I Met Franz Stigler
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I met Franz Stigler by Blitz, Canada.
Blitz had the honor to meet the famous German ace Franz Stigler in January 2001. He wrote report of the meeting and the various answers by the pilot. Mr. Stigler is well known and respected from an unusual act of war - he refused to shoot down a heavily damaged B-17 bomber, and escorted it towards home. This act of chivalry was a mystery for a long time, until in 1990 it was found out that Stigler was the german pilot in question - and he was brought to meet the B-17 crew, securing suddenly a place amongst the fighter pilot legends.
Well I gotta say I was a complete BLAST meeting Franz. It was a perfect setting. Informal small local retail store with at most only about 7 people there. In other words I spent about 1 hour 1/2 just talking to him. Drilling him with questions and being in general just awinspired that I was actually talking to a ME109 ACE with 28 kills 5 four mots and a guy with plenty of stick time in the first operational jet the ME262. He's a great guy to just talk to (which he did willingly). Below are the questions that I fired at him and the summary (not direct quotes since I didn't record anything) of what he responded back to me. Its all anticdotal evidence but hey at least you can say its a primary source and straight from the "horses mouth" persay. Enjoy.
What was your favorite 109?
The F version was my favorite. It was not nearly as sluggish in the controls as the G version was. It was best suited as a Dogfighter. The G6 however was better at higher altitudes and had a higher ceiling than the F's.
When you fired your guns, did u shoot them separately or together?
The stick had 2 different buttons, one for the cannon and on for the machine gun. You flipped open a cover for the cannon before firing, and waited till the enemy was within 200ft, and within the 2 rings on the REVI Gun sight (letting the fighter drift through the center). Both guns were fired at the same time at that range.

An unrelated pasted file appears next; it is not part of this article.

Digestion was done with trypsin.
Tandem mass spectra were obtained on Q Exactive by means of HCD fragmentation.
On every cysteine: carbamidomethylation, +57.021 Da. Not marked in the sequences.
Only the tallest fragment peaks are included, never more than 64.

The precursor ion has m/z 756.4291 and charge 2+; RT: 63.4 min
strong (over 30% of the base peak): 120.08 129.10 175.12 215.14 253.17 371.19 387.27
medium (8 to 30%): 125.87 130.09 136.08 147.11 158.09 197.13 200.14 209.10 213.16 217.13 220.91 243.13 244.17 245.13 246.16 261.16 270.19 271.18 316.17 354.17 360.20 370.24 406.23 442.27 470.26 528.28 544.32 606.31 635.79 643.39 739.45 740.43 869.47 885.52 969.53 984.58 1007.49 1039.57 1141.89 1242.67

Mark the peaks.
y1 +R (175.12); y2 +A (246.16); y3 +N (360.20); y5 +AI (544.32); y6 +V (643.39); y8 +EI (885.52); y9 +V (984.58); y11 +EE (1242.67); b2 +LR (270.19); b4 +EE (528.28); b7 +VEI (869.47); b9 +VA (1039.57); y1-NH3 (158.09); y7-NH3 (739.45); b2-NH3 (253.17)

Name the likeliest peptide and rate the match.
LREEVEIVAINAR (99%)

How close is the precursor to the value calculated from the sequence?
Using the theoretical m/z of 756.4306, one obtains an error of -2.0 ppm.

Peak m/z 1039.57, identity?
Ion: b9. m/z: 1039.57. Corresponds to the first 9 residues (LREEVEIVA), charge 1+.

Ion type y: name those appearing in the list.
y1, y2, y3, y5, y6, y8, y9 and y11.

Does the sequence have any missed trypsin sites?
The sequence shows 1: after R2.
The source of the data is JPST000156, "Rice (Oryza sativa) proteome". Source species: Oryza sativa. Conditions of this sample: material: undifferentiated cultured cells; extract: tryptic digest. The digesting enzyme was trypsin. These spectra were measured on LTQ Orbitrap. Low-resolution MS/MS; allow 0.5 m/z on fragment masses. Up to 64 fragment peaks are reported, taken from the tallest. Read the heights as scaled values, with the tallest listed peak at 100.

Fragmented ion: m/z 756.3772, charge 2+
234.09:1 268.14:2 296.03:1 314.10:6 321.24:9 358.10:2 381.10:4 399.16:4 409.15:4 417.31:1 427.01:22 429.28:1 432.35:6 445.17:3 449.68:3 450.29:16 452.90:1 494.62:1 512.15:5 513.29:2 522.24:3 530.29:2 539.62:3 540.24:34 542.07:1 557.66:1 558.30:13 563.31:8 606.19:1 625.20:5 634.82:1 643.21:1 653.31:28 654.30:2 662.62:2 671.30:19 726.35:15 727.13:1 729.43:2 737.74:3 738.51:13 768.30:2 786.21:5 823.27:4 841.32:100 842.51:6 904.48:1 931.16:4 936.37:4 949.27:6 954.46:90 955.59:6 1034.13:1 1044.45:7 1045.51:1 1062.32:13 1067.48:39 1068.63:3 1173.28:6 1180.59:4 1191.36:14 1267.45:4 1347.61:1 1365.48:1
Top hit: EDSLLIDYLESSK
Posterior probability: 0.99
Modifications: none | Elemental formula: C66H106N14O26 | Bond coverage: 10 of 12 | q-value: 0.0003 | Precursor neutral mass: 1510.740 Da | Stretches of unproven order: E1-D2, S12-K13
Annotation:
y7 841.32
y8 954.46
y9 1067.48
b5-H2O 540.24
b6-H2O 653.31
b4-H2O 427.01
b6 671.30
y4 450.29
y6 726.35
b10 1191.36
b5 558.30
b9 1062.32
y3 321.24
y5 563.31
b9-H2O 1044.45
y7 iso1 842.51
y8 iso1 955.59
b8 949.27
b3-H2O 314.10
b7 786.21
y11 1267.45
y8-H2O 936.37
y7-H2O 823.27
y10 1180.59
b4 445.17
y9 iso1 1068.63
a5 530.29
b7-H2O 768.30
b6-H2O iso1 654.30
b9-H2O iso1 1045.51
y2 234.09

Are the stories true, that the 109 had weak wings and would loose them easily?
He has never heard of a 109 loosing its wings from his experience or others. The wings could withstand 12 g's and since most pilots could only handle at most 9 g's there was never a problem. He was never worried about loosing a wing in any form of combat.
Did most of the 109's have MW-50 or GM-1?
Of all the 109G's he ever saw and flew, all had Water Methanol injection. This could be used in combat for up to about 2 min. any further use would have resulted in the engine being damaged and needing replacement upon landing. The F's did not have this boost system. It helped pilots in emergency situations in catching up to fighters or running away from them.
Did you fly the 109 with the wing-mounted guns?
Yes he had, but almost everyone he new got the guns removed (including himself). The 109 handled much worse at low speeds with the guns on the wings, but climb was similar. It only really added some weight to the a/c.
What's the fastest you ever had a 109 in a dive?
I've taken it to about 680 to 750 km/hr at which point you needed 2 hands to pulls it out of the dive.
Did pilots like the slats on the wings of the 109?
Yes, pilots did like them, since it allowed them better positions in dogfights along with using the flaps. These slats would also deploy slightly when the a/c was reaching stall at higher altitudes showing the pilot how close they were to stalling.....this was also useful when you were drunk
Did pilots like the tracers or did some not use them?